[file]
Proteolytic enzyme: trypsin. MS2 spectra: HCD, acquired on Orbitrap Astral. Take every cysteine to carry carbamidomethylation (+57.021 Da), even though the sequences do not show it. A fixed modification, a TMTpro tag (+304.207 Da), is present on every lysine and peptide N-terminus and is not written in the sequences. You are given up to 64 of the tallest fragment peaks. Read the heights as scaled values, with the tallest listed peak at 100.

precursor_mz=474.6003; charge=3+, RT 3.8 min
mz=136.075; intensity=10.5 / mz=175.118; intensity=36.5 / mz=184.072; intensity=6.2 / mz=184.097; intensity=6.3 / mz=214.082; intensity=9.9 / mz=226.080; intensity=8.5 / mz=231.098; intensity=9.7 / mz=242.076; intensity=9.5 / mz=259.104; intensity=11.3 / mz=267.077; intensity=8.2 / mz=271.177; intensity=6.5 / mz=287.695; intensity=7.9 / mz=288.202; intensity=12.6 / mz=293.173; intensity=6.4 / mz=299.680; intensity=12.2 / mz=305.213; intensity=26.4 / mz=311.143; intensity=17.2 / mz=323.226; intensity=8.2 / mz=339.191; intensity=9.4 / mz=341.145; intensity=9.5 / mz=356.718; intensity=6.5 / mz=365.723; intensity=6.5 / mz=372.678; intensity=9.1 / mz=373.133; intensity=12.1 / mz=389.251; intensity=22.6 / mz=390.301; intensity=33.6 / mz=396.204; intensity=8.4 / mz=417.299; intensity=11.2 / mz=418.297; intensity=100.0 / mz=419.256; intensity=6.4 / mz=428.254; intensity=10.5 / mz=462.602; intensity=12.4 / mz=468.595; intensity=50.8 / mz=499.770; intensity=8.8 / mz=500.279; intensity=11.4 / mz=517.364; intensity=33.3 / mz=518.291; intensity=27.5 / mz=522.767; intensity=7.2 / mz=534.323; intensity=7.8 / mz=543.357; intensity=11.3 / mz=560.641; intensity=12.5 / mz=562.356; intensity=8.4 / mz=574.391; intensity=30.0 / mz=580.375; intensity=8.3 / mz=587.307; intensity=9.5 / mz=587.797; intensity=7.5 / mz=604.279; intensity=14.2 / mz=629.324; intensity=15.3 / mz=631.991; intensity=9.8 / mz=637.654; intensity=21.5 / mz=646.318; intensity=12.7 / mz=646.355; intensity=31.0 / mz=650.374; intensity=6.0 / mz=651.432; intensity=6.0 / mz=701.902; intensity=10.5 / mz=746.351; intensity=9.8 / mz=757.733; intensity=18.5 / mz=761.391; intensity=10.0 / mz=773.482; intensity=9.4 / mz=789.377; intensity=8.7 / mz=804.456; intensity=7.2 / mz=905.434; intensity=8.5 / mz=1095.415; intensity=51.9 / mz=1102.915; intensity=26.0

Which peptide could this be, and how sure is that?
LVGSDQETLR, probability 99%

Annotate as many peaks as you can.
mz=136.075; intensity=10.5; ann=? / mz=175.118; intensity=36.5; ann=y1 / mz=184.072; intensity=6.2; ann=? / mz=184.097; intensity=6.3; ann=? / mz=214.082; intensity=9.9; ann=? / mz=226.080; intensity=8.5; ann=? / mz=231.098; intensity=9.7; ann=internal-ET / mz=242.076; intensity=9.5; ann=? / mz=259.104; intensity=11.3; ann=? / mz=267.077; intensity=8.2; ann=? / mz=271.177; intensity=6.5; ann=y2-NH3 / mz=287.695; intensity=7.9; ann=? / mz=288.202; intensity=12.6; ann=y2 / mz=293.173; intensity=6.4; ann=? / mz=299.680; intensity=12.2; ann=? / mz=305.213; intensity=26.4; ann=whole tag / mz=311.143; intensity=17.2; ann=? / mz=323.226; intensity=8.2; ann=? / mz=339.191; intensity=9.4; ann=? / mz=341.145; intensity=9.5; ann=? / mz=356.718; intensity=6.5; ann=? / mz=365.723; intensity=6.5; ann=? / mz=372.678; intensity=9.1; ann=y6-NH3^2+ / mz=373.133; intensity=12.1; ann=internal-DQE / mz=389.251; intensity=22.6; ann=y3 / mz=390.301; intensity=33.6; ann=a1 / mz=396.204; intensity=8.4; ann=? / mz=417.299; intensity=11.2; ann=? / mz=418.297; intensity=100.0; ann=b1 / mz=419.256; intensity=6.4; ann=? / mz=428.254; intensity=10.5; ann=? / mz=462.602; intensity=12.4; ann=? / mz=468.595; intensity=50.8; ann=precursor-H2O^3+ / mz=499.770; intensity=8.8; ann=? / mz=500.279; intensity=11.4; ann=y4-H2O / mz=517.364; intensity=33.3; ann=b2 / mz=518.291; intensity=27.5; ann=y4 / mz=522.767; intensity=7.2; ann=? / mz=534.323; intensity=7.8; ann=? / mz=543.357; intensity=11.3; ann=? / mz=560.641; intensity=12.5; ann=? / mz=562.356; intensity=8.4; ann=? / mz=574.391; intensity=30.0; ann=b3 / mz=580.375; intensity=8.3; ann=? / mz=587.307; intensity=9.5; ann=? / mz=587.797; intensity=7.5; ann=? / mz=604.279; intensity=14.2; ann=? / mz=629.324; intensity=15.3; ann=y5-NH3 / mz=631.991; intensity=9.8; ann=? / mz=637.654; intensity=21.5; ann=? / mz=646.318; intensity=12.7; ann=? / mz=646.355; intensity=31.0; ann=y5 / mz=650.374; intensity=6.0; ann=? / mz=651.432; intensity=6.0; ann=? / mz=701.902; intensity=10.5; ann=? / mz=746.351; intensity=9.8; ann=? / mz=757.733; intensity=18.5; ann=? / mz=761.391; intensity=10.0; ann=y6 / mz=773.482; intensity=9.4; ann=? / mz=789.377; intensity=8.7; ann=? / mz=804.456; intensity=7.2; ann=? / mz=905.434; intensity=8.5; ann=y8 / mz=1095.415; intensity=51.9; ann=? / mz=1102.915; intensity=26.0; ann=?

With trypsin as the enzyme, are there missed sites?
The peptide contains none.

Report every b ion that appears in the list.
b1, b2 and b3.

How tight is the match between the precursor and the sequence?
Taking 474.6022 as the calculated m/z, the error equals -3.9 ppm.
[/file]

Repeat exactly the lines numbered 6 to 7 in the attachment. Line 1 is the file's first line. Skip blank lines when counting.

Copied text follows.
Annotate as many peaks as you can.
mz=136.075; intensity=10.5; ann=? / mz=175.118; intensity=36.5; ann=y1 / mz=184.072; intensity=6.2; ann=? / mz=184.097; intensity=6.3; ann=? / mz=214.082; intensity=9.9; ann=? / mz=226.080; intensity=8.5; ann=? / mz=231.098; intensity=9.7; ann=internal-ET / mz=242.076; intensity=9.5; ann=? / mz=259.104; intensity=11.3; ann=? / mz=267.077; intensity=8.2; ann=? / mz=271.177; intensity=6.5; ann=y2-NH3 / mz=287.695; intensity=7.9; ann=? / mz=288.202; intensity=12.6; ann=y2 / mz=293.173; intensity=6.4; ann=? / mz=299.680; intensity=12.2; ann=? / mz=305.213; intensity=26.4; ann=whole tag / mz=311.143; intensity=17.2; ann=? / mz=323.226; intensity=8.2; ann=? / mz=339.191; intensity=9.4; ann=? / mz=341.145; intensity=9.5; ann=? / mz=356.718; intensity=6.5; ann=? / mz=365.723; intensity=6.5; ann=? / mz=372.678; intensity=9.1; ann=y6-NH3^2+ / mz=373.133; intensity=12.1; ann=internal-DQE / mz=389.251; intensity=22.6; ann=y3 / mz=390.301; intensity=33.6; ann=a1 / mz=396.204; intensity=8.4; ann=? / mz=417.299; intensity=11.2; ann=? / mz=418.297; intensity=100.0; ann=b1 / mz=419.256; intensity=6.4; ann=? / mz=428.254; intensity=10.5; ann=? / mz=462.602; intensity=12.4; ann=? / mz=468.595; intensity=50.8; ann=precursor-H2O^3+ / mz=499.770; intensity=8.8; ann=? / mz=500.279; intensity=11.4; ann=y4-H2O / mz=517.364; intensity=33.3; ann=b2 / mz=518.291; intensity=27.5; ann=y4 / mz=522.767; intensity=7.2; ann=? / mz=534.323; intensity=7.8; ann=? / mz=543.357; intensity=11.3; ann=? / mz=560.641; intensity=12.5; ann=? / mz=562.356; intensity=8.4; ann=? / mz=574.391; intensity=30.0; ann=b3 / mz=580.375; intensity=8.3; ann=? / mz=587.307; intensity=9.5; ann=? / mz=587.797; intensity=7.5; ann=? / mz=604.279; intensity=14.2; ann=? / mz=629.324; intensity=15.3; ann=y5-NH3 / mz=631.991; intensity=9.8; ann=? / mz=637.654; intensity=21.5; ann=? / mz=646.318; intensity=12.7; ann=? / mz=646.355; intensity=31.0; ann=y5 / mz=650.374; intensity=6.0; ann=? / mz=651.432; intensity=6.0; ann=? / mz=701.902; intensity=10.5; ann=? / mz=746.351; intensity=9.8; ann=? / mz=757.733; intensity=18.5; ann=? / mz=761.391; intensity=10.0; ann=y6 / mz=773.482; intensity=9.4; ann=? / mz=789.377; intensity=8.7; ann=? / mz=804.456; intensity=7.2; ann=? / mz=905.434; intensity=8.5; ann=y8 / mz=1095.415; intensity=51.9; ann=? / mz=1102.915; intensity=26.0; ann=?